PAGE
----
Hechizoo: Voyages/Explorations. Lustrous textiles pay homage to Amazonian nature at Cristina Grajales Gallery
Hechizoo, a Spanish word that translates to “bewitch” is an apt description for the vibe at last week’s opening of the show Voyages /Explorations. Everyone seemed spellbound by the visual extravaganza on display at the Cristina Grajales Gallery. Colorful tableaus included vividly hued textiles, glittering metal leaves, even a canoe, every inch of it clad with glass beads, hung from the ceiling. Grajales, curator and connoisseur of all things unexpected, beautiful and meaningful, in the realm of twentieth century and contemporary design, has dazzled us again.
The exhibition features hand-made pieces by the artisans working at the Bogota, Colombia, based Hechizoo studio. The exhibition is about a journey – literal and symbolic – of the people who live amongst the flora and fauna of the Amazonian landscape; one that tells a story about the jungle that is a powerful part of life there.
I first saw copper weavings in Grajales’ back gallery, some years ago, and was struck by their beauty. I vowed to try and write about Hechizoo. I never did make it to Bogotá to see the artisans at work. I never forgot about them either. Thankfully, Grajales persevered, building her connection with Jorge Lizarazo, the studio’s founder, and kept her support of Hechizoo strong, so that architects and designers around the world now know of their work.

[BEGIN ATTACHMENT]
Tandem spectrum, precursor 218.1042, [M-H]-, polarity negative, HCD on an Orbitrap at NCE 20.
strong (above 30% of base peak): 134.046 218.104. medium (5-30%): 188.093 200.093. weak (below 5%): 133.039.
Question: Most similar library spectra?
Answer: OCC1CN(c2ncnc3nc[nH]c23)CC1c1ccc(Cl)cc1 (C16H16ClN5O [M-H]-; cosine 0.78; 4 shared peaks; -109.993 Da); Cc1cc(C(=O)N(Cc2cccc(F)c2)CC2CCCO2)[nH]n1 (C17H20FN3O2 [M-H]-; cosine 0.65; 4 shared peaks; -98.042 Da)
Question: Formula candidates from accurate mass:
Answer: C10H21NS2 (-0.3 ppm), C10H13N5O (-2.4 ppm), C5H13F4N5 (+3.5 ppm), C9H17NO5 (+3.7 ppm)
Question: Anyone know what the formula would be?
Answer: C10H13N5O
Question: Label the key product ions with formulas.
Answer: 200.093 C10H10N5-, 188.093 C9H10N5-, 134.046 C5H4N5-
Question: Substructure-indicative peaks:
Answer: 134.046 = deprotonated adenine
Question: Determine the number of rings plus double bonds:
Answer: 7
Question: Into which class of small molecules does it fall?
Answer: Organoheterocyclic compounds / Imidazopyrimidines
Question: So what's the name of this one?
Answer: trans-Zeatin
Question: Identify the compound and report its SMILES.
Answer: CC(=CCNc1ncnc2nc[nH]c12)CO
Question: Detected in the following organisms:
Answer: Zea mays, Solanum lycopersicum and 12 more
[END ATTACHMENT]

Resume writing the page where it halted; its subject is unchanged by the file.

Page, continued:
Lizarazo, a self-taught weaver, comes to textiles via architecture, having once worked in the offices of Santiago Calatrava and Massimiliano Fuksas.
Today sixty artisans work full-time at Hechizoo to produce custom made textiles for rugs, upholstery, window treatments and architectural meshes. What defines the work, and makes it so distinctive, is its innovative approach to the weaving of disparate materials: Mixing indigenous organic fibers such as “figue” (a woven rope- like material) with man made materials such as nylon, metal, leather, silk, horse hair, cotton, and copper. The resulting textiles and objects are light reflective and ethereal.
Lizarazo and his team make certain that the level of Hechizoo’s craftsmanship be extremely high-level. Esteemed architect Peter Marino has commissioned pieces for Fendi’s Manhattan flagship store. And one can see Hechizoo in Chanel and Dior.
The exhibition is on view until Jan. 31, 2014.
Cristina Grajales Gallery, 10 Greene st. 4th fl 212-219-9941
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